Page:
Knee Support for Running
Most runners – particularly those who log lots of training miles or who compete at long distances – have experienced knee pain at one time or another. For some, ice packs are part of every post-run routine. Others put mind over matter, and just wait for the pain to pass – until the next run.
A better solution would be to prevent the discomfort altogether, and the best way to support your knees for running is to stabilize the knee joint to ensure efficient, forward movement.
Keep All Joints Stable And Strong To Prevent Injury
When running or walking, our feet, ankles, knees, and hips work together to propel us forward. If one part of the body is weak or injured, or if we train with poor form, we run the risk of throwing our natural cadence off, and invite problems throughout our system of movement.
If you’re experiencing knee pain after training or racing, there’s no need to accept discomfort as part of the drill. Take steps to improve your form. Consult with a trainer, coach, or sports medicine specialist to assess your gait and form, then work to resolve any issues. Ask your trainer to recommend a stabilizing exercise regimen to prevent or alleviate knee pain associated with running. If you don’t have access to professional help, look to resources like Runner’s World for classic stabilizing exercises that can help save your knees and ankles.
Kinesiology Tape And Braces Can Help, Too
When used properly, kinesiology tape and knee braces can also provide much needed support and stability, especially when recovering from an injury or from overuse. Acute injuries require professional attention and treatment of course, as does chronic joint pain. Your doctor or trainer can recommend the right amount of compression, and advise you how and when to use a knee brace. For a little extra support during vigorous training, OTC knee braces can provide the stability you need to take care of your knees.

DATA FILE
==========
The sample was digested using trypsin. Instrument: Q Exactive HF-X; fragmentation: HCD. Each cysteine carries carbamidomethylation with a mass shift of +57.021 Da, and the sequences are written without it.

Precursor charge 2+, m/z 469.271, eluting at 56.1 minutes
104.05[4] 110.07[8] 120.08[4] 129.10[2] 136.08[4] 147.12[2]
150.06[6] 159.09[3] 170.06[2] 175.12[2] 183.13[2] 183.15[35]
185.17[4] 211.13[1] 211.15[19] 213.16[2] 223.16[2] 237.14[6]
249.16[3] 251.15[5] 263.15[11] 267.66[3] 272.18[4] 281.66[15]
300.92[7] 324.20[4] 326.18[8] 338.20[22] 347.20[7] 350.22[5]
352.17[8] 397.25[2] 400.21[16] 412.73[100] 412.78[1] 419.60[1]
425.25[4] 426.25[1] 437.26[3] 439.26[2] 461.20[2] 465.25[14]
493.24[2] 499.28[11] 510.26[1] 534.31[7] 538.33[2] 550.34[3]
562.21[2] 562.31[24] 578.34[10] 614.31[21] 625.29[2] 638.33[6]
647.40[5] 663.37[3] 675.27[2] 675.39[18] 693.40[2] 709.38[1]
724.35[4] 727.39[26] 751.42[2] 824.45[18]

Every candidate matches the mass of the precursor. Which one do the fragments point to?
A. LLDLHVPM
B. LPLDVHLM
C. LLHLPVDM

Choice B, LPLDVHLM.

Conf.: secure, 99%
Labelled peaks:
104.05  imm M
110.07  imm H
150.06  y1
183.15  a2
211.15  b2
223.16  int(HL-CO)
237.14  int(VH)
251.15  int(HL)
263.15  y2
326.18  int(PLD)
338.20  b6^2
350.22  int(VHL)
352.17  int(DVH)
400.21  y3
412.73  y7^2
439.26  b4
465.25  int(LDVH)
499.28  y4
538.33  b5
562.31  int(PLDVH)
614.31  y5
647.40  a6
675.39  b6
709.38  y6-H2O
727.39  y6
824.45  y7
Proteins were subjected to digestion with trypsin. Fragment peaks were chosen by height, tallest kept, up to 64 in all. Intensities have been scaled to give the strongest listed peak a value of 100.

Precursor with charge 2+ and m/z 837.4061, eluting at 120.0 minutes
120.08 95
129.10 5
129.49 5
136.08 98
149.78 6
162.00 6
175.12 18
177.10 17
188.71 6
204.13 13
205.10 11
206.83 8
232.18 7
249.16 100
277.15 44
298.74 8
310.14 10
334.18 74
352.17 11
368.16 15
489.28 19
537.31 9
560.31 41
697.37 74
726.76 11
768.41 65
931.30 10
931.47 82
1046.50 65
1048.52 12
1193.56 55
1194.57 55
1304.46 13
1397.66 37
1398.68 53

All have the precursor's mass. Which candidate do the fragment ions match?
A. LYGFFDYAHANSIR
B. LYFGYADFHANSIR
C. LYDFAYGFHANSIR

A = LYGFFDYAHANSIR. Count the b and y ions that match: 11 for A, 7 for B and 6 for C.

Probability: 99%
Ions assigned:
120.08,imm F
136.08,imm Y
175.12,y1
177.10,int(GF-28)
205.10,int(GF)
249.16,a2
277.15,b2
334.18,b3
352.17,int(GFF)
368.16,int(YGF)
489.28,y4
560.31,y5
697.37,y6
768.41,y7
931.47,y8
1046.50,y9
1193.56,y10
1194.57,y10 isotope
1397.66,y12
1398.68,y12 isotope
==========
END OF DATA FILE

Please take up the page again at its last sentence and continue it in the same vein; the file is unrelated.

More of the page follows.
If your knees are healthy and pain-free, and you want to keep them that way, be proactive with stabilizing exercises designed to strengthen the muscles and tendons associated with the knee joint. Strong connective tissue provides the absolute best knee support for running.
Ankle Support After Injury
Ankle sprains are common, painful injuries that can keep you out of the game for days, weeks, even a month or more. The American Orthopaedic Foot & Ankle Society (AOFAS) estimates that every day, 25,000 people suffer an ankle sprain. Of course, these accidental injuries are not always associated with playing or practicing a sport. You may have been injured when you tripped over your pet, or missed the last step on your way out the door. Ankle sprains are all too familiar to athletes, and you’re most at risk if you play field hockey! Volleyball, football, and basketball players are also at higher risk, but anyone who competes – cheerleaders included – is a candidate for an ankle sprain.
Early Treatment Is Key To Preventing Long Term Problems
According to the AOFAS, sprains are classified as Grade I, II, or III, depending on the amount of ligament damage sustained. Your doctor or trainer will want to check your ankle to ensure that you haven’t suffered any broken bones, and will recommend the appropriate course of treatment.
Most at-home care includes the RICE regimen, a combination of rest, ice, compression, and elevation to aid healing. More serious sprains require more serious treatment, however, and if your sprain is severe, your doctor may recommend additional ankle support to help you heal. Severe sprains may even require a cast or a walking boot that can be removed at night
What Kind Of Ankle Support Do You Need?
Ankle braces provide varying levels of support, stability, and comfort. According to Podiatry Today, there are five different types of ankle braces that your doctor or trainer may consider, depending on the severity of your injury.
• Sleeves – Least stable, most comfortable; often worn under a more stable brace for comfort
• Straps – Velcro strap braces typically wrap around the ankle; take care to not make the brace too tight
• Stirrups – Stirrup braces are designed to limit lateral motion, and are often prescribed as an alternative to a splint or boot
• Lace Ups – Usually made of rigid materials to provide more stability; newer designs are often combined with Velcro straps to improve comfort • Hybrids – Combine different aspects of all of the above-mentioned braces for comfort and stability
Early Treatment Is The Key To Preventing Long-Term Problems
No matter how much you want to keep going, early, appropriate aftercare can help guard against long-term problems with ankle stability. Have your sprained ankle assessed by a trainer or medical professional, and follow their treatment recommendations to the letter to regain stability and strength in your ankle joint.